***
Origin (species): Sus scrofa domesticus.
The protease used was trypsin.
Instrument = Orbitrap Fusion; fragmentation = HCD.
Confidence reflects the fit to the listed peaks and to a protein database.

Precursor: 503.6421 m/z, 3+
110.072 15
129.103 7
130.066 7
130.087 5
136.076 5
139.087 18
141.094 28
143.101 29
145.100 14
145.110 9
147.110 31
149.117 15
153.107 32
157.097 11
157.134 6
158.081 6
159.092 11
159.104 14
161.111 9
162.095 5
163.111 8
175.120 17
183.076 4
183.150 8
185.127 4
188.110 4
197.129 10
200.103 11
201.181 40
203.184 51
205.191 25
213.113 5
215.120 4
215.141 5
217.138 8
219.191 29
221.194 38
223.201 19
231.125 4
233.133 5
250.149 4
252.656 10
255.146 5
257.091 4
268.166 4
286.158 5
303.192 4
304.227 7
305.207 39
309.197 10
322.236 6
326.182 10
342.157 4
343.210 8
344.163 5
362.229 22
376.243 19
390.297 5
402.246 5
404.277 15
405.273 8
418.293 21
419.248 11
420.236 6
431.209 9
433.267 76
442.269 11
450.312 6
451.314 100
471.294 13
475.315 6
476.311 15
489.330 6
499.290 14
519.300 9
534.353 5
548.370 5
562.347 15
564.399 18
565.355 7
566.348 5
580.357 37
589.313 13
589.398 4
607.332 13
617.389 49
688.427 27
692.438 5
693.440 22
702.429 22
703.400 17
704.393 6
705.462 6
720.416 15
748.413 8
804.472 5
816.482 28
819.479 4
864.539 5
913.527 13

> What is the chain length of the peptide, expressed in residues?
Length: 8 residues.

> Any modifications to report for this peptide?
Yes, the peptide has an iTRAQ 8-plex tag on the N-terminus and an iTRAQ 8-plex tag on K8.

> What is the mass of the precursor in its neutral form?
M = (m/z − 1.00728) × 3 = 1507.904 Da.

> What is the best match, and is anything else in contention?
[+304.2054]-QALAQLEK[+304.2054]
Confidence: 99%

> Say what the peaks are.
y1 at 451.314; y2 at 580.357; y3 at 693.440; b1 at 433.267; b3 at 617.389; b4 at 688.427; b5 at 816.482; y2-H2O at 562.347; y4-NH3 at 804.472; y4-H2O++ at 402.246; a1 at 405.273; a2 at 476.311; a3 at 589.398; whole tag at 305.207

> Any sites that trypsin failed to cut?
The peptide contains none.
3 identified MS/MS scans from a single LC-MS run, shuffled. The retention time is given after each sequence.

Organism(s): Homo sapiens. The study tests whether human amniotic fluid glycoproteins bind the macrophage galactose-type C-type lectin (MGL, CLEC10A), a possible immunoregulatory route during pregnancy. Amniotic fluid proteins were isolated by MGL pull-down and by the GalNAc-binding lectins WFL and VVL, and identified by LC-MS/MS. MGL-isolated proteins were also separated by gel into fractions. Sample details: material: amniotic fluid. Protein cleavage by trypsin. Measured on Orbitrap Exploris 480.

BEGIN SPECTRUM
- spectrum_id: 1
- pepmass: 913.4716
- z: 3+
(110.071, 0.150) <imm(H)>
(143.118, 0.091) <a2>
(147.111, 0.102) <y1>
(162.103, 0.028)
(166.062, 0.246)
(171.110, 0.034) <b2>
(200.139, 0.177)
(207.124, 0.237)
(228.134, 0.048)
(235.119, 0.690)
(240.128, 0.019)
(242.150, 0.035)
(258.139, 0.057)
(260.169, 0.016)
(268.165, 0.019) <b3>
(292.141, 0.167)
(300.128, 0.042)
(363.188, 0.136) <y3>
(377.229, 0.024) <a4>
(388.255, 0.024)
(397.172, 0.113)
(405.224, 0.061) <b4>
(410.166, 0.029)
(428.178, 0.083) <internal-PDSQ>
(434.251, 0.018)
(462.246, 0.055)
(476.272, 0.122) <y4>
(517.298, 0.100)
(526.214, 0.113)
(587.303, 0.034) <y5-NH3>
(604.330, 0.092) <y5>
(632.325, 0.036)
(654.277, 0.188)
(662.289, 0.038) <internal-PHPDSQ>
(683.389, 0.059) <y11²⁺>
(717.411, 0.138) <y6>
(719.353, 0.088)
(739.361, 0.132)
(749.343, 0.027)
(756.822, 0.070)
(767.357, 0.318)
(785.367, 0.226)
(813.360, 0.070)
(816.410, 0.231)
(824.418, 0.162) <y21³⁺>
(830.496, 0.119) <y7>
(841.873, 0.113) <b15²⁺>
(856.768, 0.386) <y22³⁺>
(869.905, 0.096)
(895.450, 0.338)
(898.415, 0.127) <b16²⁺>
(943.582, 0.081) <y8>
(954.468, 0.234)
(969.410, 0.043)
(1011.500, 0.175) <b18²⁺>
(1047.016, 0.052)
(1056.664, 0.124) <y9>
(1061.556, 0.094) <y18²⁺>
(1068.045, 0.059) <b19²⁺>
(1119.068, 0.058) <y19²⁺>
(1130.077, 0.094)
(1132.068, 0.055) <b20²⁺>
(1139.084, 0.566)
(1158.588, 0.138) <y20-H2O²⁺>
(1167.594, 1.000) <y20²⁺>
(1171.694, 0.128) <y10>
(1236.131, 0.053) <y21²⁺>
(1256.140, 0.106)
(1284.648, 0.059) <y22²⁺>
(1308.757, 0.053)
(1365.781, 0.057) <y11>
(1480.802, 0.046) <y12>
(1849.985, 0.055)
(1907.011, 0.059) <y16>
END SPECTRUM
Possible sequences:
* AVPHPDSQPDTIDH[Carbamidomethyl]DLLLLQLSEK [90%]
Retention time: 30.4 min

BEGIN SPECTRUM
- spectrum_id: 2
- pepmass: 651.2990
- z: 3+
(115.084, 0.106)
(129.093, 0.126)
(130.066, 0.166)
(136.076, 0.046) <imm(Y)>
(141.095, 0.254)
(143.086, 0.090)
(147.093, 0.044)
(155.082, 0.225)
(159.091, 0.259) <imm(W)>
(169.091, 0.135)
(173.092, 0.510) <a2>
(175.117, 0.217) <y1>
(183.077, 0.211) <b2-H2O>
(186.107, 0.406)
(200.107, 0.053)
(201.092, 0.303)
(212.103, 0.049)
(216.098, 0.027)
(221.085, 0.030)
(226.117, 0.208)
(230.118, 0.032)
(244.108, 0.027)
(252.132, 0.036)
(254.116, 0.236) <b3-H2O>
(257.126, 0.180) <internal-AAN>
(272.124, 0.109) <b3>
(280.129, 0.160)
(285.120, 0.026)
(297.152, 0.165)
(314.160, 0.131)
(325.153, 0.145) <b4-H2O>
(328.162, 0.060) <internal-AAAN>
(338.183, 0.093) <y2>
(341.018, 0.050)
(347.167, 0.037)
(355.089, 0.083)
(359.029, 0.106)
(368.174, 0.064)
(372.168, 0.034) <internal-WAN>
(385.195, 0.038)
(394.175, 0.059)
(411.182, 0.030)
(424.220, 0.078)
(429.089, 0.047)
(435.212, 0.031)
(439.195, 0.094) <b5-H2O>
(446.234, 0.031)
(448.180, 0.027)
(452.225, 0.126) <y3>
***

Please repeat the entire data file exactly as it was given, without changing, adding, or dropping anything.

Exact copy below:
Origin (species): Sus scrofa domesticus.
The protease used was trypsin.
Instrument = Orbitrap Fusion; fragmentation = HCD.
Confidence reflects the fit to the listed peaks and to a protein database.

Precursor: 503.6421 m/z, 3+
110.072 15
129.103 7
130.066 7
130.087 5
136.076 5
139.087 18
141.094 28
143.101 29
145.100 14
145.110 9
147.110 31
149.117 15
153.107 32
157.097 11
157.134 6
158.081 6
159.092 11
159.104 14
161.111 9
162.095 5
163.111 8
175.120 17
183.076 4
183.150 8
185.127 4
188.110 4
197.129 10
200.103 11
201.181 40
203.184 51
205.191 25
213.113 5
215.120 4
215.141 5
217.138 8
219.191 29
221.194 38
223.201 19
231.125 4
233.133 5
250.149 4
252.656 10
255.146 5
257.091 4
268.166 4
286.158 5
303.192 4
304.227 7
305.207 39
309.197 10
322.236 6
326.182 10
342.157 4
343.210 8
344.163 5
362.229 22
376.243 19
390.297 5
402.246 5
404.277 15
405.273 8
418.293 21
419.248 11
420.236 6
431.209 9
433.267 76
442.269 11
450.312 6
451.314 100
471.294 13
475.315 6
476.311 15
489.330 6
499.290 14
519.300 9
534.353 5
548.370 5
562.347 15
564.399 18
565.355 7
566.348 5
580.357 37
589.313 13
589.398 4
607.332 13
617.389 49
688.427 27
692.438 5
693.440 22
702.429 22
703.400 17
704.393 6
705.462 6
720.416 15
748.413 8
804.472 5
816.482 28
819.479 4
864.539 5
913.527 13

> What is the chain length of the peptide, expressed in residues?
Length: 8 residues.

> Any modifications to report for this peptide?
Yes, the peptide has an iTRAQ 8-plex tag on the N-terminus and an iTRAQ 8-plex tag on K8.

> What is the mass of the precursor in its neutral form?
M = (m/z − 1.00728) × 3 = 1507.904 Da.

> What is the best match, and is anything else in contention?
[+304.2054]-QALAQLEK[+304.2054]
Confidence: 99%

> Say what the peaks are.
y1 at 451.314; y2 at 580.357; y3 at 693.440; b1 at 433.267; b3 at 617.389; b4 at 688.427; b5 at 816.482; y2-H2O at 562.347; y4-NH3 at 804.472; y4-H2O++ at 402.246; a1 at 405.273; a2 at 476.311; a3 at 589.398; whole tag at 305.207

> Any sites that trypsin failed to cut?
The peptide contains none.
3 identified MS/MS scans from a single LC-MS run, shuffled. The retention time is given after each sequence.

Organism(s): Homo sapiens. The study tests whether human amniotic fluid glycoproteins bind the macrophage galactose-type C-type lectin (MGL, CLEC10A), a possible immunoregulatory route during pregnancy. Amniotic fluid proteins were isolated by MGL pull-down and by the GalNAc-binding lectins WFL and VVL, and identified by LC-MS/MS. MGL-isolated proteins were also separated by gel into fractions. Sample details: material: amniotic fluid. Protein cleavage by trypsin. Measured on Orbitrap Exploris 480.

BEGIN SPECTRUM
- spectrum_id: 1
- pepmass: 913.4716
- z: 3+
(110.071, 0.150) <imm(H)>
(143.118, 0.091) <a2>
(147.111, 0.102) <y1>
(162.103, 0.028)
(166.062, 0.246)
(171.110, 0.034) <b2>
(200.139, 0.177)
(207.124, 0.237)
(228.134, 0.048)
(235.119, 0.690)
(240.128, 0.019)
(242.150, 0.035)
(258.139, 0.057)
(260.169, 0.016)
(268.165, 0.019) <b3>
(292.141, 0.167)
(300.128, 0.042)
(363.188, 0.136) <y3>
(377.229, 0.024) <a4>
(388.255, 0.024)
(397.172, 0.113)
(405.224, 0.061) <b4>
(410.166, 0.029)
(428.178, 0.083) <internal-PDSQ>
(434.251, 0.018)
(462.246, 0.055)
(476.272, 0.122) <y4>
(517.298, 0.100)
(526.214, 0.113)
(587.303, 0.034) <y5-NH3>
(604.330, 0.092) <y5>
(632.325, 0.036)
(654.277, 0.188)
(662.289, 0.038) <internal-PHPDSQ>
(683.389, 0.059) <y11²⁺>
(717.411, 0.138) <y6>
(719.353, 0.088)
(739.361, 0.132)
(749.343, 0.027)
(756.822, 0.070)
(767.357, 0.318)
(785.367, 0.226)
(813.360, 0.070)
(816.410, 0.231)
(824.418, 0.162) <y21³⁺>
(830.496, 0.119) <y7>
(841.873, 0.113) <b15²⁺>
(856.768, 0.386) <y22³⁺>
(869.905, 0.096)
(895.450, 0.338)
(898.415, 0.127) <b16²⁺>
(943.582, 0.081) <y8>
(954.468, 0.234)
(969.410, 0.043)
(1011.500, 0.175) <b18²⁺>
(1047.016, 0.052)
(1056.664, 0.124) <y9>
(1061.556, 0.094) <y18²⁺>
(1068.045, 0.059) <b19²⁺>
(1119.068, 0.058) <y19²⁺>
(1130.077, 0.094)
(1132.068, 0.055) <b20²⁺>
(1139.084, 0.566)
(1158.588, 0.138) <y20-H2O²⁺>
(1167.594, 1.000) <y20²⁺>
(1171.694, 0.128) <y10>
(1236.131, 0.053) <y21²⁺>
(1256.140, 0.106)
(1284.648, 0.059) <y22²⁺>
(1308.757, 0.053)
(1365.781, 0.057) <y11>
(1480.802, 0.046) <y12>
(1849.985, 0.055)
(1907.011, 0.059) <y16>
END SPECTRUM
Possible sequences:
* AVPHPDSQPDTIDH[Carbamidomethyl]DLLLLQLSEK [90%]
Retention time: 30.4 min

BEGIN SPECTRUM
- spectrum_id: 2
- pepmass: 651.2990
- z: 3+
(115.084, 0.106)
(129.093, 0.126)
(130.066, 0.166)
(136.076, 0.046) <imm(Y)>
(141.095, 0.254)
(143.086, 0.090)
(147.093, 0.044)
(155.082, 0.225)
(159.091, 0.259) <imm(W)>
(169.091, 0.135)
(173.092, 0.510) <a2>
(175.117, 0.217) <y1>
(183.077, 0.211) <b2-H2O>
(186.107, 0.406)
(200.107, 0.053)
(201.092, 0.303)
(212.103, 0.049)
(216.098, 0.027)
(221.085, 0.030)
(226.117, 0.208)
(230.118, 0.032)
(244.108, 0.027)
(252.132, 0.036)
(254.116, 0.236) <b3-H2O>
(257.126, 0.180) <internal-AAN>
(272.124, 0.109) <b3>
(280.129, 0.160)
(285.120, 0.026)
(297.152, 0.165)
(314.160, 0.131)
(325.153, 0.145) <b4-H2O>
(328.162, 0.060) <internal-AAAN>
(338.183, 0.093) <y2>
(341.018, 0.050)
(347.167, 0.037)
(355.089, 0.083)
(359.029, 0.106)
(368.174, 0.064)
(372.168, 0.034) <internal-WAN>
(385.195, 0.038)
(394.175, 0.059)
(411.182, 0.030)
(424.220, 0.078)
(429.089, 0.047)
(435.212, 0.031)
(439.195, 0.094) <b5-H2O>
(446.234, 0.031)
(448.180, 0.027)
(452.225, 0.126) <y3>